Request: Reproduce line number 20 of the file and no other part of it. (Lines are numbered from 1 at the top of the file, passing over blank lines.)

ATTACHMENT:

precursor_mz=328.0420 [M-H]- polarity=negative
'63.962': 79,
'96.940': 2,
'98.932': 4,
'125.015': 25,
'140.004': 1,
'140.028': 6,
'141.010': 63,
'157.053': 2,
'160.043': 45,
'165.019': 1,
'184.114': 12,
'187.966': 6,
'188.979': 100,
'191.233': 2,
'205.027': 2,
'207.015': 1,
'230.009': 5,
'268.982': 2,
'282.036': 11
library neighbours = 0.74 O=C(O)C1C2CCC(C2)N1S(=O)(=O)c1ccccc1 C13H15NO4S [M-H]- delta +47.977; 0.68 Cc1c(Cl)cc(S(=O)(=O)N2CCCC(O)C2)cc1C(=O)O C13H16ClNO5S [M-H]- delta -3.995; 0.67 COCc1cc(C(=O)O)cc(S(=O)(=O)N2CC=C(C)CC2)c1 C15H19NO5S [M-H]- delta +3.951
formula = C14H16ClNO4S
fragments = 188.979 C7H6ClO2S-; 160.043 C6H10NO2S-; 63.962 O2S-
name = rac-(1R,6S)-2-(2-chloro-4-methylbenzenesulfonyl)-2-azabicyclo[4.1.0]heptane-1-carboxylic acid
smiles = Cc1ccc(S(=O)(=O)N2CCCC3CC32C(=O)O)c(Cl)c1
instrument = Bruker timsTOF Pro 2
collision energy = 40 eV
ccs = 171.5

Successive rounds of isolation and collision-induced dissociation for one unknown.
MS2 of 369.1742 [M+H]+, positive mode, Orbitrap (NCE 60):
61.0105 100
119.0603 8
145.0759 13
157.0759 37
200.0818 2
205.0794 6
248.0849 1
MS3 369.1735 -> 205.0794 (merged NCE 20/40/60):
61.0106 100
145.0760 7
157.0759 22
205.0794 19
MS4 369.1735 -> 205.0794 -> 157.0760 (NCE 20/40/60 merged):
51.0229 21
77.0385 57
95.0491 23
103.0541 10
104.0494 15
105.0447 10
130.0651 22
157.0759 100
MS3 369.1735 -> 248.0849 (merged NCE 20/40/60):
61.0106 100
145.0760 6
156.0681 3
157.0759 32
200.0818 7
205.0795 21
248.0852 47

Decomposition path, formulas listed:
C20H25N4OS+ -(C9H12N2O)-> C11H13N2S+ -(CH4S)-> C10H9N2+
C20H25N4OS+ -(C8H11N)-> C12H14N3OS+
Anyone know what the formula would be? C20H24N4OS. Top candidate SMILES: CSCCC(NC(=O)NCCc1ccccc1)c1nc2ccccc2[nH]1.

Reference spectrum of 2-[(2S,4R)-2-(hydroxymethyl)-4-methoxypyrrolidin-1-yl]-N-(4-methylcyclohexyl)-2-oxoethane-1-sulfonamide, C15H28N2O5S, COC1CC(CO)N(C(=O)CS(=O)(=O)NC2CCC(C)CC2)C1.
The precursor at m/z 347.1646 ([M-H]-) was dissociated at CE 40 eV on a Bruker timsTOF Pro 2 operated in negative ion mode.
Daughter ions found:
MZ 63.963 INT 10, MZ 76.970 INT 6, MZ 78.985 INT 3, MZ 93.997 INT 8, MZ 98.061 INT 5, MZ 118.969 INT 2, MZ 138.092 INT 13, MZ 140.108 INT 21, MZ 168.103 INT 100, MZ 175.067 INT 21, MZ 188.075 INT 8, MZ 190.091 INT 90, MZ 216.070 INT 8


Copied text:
'282.036': 11